FHA FAQ Part 1: Find the Answers to Your FHA-Loan Questions
FHA loans are important options for many borrowers. We often receive questions on these loans, so we’d like to share some of the top questions to help you stay fully informed on your borrowing options.
FHA FAQ Part 1: Frequently Ask Questions on FHA Loans
Q: What is the FHA?
A: The Federal Housing Administration. This is a branch of the United States Department of Housing and Urban Development, and its primary responsibility is providing mortgage insurance on approved loans, as well as creating mortgage standards for construction and underwriting. The FHA was first created in 1934 as part of FDR’s New Deal, and is seen as one of the major contributors to the increase in homeownership since the Great Depression.
Q: What is the Advantage of an FHA Loan?
A: There are many advantages that come from using an FHA loan. Most of all, they have lower down-payment requirements than many other loan options. If you meet the requirements, you can secure a home with only 3.5% down on the loan. Other products may require at least 10% or even 20% to issue a loan, so FHA loans often allow borrowers to enter homeownership when they otherwise would not be able.
Another advantage of an FHA loan is that you can get a loan even if you have a credit score as low as 500. At this score, you will have a higher requirement for a down payment (more on down payments below) but it does open new options if your score is low.
Q: Are FHA Loans Issued by the FHA?
A: No. FHA loans are administered and issued by individual lenders who are approved to offer these loans. The money you receive does not come from the FHA, but actually comes from the lender or bank. Instead of offering loans, the FHA insures the loans that meet their requirements. By having insurance, the financial risk is taken off the lender, which allows them to write more loans. By providing insurance, the FHA makes more loans available to a greater number of potential homebuyers, which, in theory, should stimulate the market. According to HUD.gov, the FHA is the top mortgage insurer in the nation.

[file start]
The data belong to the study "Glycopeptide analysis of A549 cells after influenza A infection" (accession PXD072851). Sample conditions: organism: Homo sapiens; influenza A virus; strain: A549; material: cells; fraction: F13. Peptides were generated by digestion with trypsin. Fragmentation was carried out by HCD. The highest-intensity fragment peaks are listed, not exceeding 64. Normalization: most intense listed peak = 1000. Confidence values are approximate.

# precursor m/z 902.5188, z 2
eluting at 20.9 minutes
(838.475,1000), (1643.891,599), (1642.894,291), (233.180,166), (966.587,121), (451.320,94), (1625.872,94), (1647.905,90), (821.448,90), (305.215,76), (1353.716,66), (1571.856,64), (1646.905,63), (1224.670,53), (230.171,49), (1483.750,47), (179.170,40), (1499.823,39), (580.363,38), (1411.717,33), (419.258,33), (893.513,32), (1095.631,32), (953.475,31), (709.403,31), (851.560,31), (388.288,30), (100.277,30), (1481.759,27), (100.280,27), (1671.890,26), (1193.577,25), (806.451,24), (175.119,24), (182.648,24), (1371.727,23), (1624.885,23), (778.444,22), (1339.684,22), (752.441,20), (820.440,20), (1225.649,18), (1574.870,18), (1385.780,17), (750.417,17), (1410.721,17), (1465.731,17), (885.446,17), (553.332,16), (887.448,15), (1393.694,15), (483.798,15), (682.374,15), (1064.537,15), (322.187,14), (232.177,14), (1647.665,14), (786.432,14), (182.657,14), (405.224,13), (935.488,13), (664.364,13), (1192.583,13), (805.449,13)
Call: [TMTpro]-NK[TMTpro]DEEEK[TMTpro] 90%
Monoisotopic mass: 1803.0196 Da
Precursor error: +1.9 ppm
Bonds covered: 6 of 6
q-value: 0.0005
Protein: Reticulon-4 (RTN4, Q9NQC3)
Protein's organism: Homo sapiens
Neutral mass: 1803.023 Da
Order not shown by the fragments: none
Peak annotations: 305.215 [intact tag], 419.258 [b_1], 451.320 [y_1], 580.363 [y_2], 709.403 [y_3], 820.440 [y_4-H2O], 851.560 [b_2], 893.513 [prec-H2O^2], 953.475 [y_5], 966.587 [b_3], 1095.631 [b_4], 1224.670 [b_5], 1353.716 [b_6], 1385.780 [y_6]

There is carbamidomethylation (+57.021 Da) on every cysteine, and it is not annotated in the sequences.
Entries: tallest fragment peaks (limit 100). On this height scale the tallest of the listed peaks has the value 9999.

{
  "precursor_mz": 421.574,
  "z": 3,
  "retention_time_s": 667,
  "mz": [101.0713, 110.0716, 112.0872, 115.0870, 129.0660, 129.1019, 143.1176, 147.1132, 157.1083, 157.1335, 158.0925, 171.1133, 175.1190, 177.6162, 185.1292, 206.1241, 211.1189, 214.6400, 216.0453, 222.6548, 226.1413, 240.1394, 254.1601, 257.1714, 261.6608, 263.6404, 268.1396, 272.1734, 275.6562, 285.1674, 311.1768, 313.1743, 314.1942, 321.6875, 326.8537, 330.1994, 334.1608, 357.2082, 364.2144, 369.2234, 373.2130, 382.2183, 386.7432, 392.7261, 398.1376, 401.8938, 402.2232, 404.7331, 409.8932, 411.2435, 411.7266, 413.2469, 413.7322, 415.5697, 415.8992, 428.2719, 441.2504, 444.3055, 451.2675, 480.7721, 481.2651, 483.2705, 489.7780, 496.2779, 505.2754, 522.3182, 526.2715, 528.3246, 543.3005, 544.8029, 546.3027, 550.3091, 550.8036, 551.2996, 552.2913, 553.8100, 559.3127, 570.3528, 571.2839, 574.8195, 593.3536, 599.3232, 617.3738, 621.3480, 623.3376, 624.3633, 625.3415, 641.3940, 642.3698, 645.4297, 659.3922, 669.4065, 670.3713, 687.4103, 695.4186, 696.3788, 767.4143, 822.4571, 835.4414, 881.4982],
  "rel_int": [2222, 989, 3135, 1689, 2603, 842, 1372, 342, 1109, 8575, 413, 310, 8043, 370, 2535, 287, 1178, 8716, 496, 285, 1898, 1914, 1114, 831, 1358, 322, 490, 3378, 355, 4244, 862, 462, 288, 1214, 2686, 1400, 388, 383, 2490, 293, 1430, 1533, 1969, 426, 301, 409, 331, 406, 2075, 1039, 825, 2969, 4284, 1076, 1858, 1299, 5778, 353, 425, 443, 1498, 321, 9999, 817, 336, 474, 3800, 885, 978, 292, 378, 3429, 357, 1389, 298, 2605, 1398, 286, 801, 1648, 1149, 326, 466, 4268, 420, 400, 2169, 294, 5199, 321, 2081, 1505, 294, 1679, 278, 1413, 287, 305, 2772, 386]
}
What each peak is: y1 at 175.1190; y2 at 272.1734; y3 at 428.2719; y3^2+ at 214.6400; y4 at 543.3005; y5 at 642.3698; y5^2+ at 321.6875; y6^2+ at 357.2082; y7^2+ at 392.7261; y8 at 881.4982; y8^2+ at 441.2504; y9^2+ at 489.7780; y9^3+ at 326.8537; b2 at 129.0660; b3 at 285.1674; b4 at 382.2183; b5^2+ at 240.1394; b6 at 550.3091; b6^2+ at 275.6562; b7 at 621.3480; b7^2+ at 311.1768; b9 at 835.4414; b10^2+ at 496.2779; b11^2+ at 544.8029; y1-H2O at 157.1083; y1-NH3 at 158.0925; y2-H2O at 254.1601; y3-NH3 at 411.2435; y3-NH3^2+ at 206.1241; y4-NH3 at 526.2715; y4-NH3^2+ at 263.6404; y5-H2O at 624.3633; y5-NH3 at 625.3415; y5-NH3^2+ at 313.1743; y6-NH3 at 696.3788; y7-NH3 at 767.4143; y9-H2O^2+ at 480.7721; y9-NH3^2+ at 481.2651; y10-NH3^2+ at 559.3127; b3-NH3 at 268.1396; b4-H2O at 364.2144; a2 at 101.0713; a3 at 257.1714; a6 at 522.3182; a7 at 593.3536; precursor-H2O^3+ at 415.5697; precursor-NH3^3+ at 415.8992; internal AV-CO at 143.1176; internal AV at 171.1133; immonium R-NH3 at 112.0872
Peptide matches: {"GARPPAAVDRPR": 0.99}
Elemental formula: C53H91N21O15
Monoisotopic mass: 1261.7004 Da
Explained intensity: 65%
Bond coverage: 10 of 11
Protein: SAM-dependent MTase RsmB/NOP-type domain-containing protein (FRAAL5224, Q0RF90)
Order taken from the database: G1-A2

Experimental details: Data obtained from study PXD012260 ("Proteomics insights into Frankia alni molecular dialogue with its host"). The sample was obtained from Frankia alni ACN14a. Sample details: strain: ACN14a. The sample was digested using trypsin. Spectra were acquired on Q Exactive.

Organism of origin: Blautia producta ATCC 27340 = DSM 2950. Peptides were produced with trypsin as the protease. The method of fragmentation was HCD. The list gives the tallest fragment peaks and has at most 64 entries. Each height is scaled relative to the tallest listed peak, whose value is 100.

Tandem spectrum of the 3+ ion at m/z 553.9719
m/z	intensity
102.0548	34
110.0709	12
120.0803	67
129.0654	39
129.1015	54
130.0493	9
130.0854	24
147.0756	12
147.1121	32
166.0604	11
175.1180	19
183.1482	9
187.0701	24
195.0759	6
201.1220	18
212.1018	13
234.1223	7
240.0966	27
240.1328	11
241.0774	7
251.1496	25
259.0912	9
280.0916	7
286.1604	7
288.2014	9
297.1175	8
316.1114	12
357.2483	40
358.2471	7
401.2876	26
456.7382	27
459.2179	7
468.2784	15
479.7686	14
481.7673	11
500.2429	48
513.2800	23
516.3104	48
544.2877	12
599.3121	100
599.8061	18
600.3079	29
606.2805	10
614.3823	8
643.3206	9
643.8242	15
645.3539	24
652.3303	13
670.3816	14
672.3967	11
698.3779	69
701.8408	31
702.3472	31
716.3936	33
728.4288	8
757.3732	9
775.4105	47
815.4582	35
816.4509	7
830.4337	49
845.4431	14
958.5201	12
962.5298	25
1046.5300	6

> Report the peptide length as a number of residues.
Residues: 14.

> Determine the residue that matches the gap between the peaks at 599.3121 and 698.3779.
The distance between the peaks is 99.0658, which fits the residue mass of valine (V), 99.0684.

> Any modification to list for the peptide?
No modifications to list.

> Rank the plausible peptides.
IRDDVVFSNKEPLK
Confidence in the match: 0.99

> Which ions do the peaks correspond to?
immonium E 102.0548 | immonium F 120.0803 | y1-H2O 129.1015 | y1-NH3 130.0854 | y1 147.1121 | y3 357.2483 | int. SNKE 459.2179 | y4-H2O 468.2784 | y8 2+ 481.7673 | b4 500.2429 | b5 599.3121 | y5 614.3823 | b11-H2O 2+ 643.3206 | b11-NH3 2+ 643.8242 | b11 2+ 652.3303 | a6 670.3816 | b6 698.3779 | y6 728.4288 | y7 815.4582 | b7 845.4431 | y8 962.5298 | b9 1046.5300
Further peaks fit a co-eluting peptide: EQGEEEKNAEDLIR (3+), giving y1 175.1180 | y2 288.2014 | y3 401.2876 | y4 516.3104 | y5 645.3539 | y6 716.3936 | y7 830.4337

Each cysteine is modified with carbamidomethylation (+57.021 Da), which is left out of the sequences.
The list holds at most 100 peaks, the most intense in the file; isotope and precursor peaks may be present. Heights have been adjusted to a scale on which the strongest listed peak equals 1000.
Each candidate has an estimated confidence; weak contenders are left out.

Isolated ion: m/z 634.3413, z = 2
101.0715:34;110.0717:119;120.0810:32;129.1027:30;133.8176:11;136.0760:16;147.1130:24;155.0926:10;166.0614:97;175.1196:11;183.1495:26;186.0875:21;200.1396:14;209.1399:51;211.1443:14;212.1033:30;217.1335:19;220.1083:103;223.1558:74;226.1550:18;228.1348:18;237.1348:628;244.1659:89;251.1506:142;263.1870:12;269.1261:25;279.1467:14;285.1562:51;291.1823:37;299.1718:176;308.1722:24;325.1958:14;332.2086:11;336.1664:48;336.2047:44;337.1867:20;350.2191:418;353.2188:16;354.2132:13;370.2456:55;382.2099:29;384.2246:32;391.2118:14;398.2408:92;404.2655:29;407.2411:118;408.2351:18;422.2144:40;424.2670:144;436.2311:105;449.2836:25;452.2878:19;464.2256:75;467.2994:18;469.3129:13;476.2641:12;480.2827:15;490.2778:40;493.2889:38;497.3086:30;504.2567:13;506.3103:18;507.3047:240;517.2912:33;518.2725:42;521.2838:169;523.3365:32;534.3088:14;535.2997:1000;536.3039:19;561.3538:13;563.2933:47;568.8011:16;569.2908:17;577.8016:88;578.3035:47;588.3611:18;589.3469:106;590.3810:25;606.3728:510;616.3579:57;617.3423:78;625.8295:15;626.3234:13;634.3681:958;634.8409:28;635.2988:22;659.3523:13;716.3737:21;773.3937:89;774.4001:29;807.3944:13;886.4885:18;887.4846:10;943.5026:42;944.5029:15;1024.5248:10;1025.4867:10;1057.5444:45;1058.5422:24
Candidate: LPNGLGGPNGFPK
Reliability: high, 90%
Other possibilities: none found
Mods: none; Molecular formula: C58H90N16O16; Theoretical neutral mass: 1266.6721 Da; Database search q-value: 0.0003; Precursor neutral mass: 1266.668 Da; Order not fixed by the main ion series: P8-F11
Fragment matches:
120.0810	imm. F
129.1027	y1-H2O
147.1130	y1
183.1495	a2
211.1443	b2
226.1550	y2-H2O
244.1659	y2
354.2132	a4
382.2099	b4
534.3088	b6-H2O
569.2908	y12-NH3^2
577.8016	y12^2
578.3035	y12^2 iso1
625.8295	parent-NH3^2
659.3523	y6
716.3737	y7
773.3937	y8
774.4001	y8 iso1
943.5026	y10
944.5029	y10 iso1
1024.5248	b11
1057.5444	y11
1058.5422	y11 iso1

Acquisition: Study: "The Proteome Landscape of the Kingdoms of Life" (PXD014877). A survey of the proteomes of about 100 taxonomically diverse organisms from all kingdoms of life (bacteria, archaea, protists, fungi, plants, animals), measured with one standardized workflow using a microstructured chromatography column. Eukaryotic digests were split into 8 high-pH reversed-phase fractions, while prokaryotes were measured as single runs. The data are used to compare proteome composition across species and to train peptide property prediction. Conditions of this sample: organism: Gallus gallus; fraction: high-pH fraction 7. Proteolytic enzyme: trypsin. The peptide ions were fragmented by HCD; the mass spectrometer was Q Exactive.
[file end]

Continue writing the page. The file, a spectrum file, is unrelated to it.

Q: What are the Down-Payment Requirements?
A: The total down payment you need for an FHA loan will largely depend on your credit score. If you have a credit score of 580 or higher, you will be able to qualify for the loan with only a 3.5% down payment. You can always pay more, but 3.5% is the minimum you will be required to pay for an FHA loan. For perspective, at 3.5% you would pay $3,500 for every $100,000 in purchase price.
If your score is between 579 and 500, you can still qualify for an FHA loan, but you will need to bring a down payment of at least 10%. This means for every $100,000 in purchase price, you will need to bring $10,000 in a down payment.
Q: If I am Not a First-Time Buyer, Can I Still Use FHA Loans?
A: Yes. While many homeowners with an FHA loan are first-time buyers, this is not a requirement for these loans. As long as you meet the other criteria required by the FHA, you will be able to use these loan options. This loan option is popular among first time buyers because of the lower down-payment requirements, but it’s still available for borrowers at other phases of homeownership.
Q: What Type of Mortgage Insurance Will I Pay with FHA Loans?
A: FHA loans have many advantages, but one of the downsides is that borrowers will usually need to pay two forms of mortgage insurance. First, there is an upfront mortgage insurance premium that is usually equal to 1.75% of the loan amount. If your loan amount is $200,000, this means your insurance premium could be around $3,500. In some cases, you may be able to roll this upfront cost into your mortgage, helping you save on upfront costs. There will also be an annual mortgage premium that is paid monthly, and this premium is usually between 0.45% and 1.05%.
Q: When Will FHA Mortgage Insurance Disappear?
A: This will also depend on the specifics of your loan, but it’s possible that you will be paying mortgage insurance for the duration of your loan. Most homebuyers who use an FHA loan will have to pay insurance the entire time, or at least for 30 years if their loan is somehow extended. However, this is the policy for borrowers who put down 10% or less on the mortgage. If you put down more that 10% on the FHA loan, you may be able to cancel insurance once you reach a certain level of equity.
Q: What is the Credit Requirement for an FHA Loan?
A: A minimum of 500. There are actually two tiers of credit requirements. First of all, you will have to have a score of at least 500 to qualify at all for an FHA loan. If your credit score is below 500, it’s likely that you will not be able to qualify for a loan. Between 500 and 579, you will be required to bring a down payment of at least 10%, but if your score is 580 or higher, you can secure the loan with as little as 3.5% down.
Q: What is the Allowable Debt-to-Income Ratio for an FHA Loan?
A: Although there are some exceptions, you will need to have a debt-to-income ratio of 43% or less. Debt-to-income ratio, or “DTI” is one of the essential factors that lenders consider when issuing a loan. It is a way of measuring your income compared to your total monthly payments, and it’s considered a reliable factor for measuring lending risk.
Stay tuned for FHA FAQ Part 2!
Providing the Information You Need on Your Next Loan
Don’t see your question in our FHA FAQ? Feel free to contact use for more information on FHA loans.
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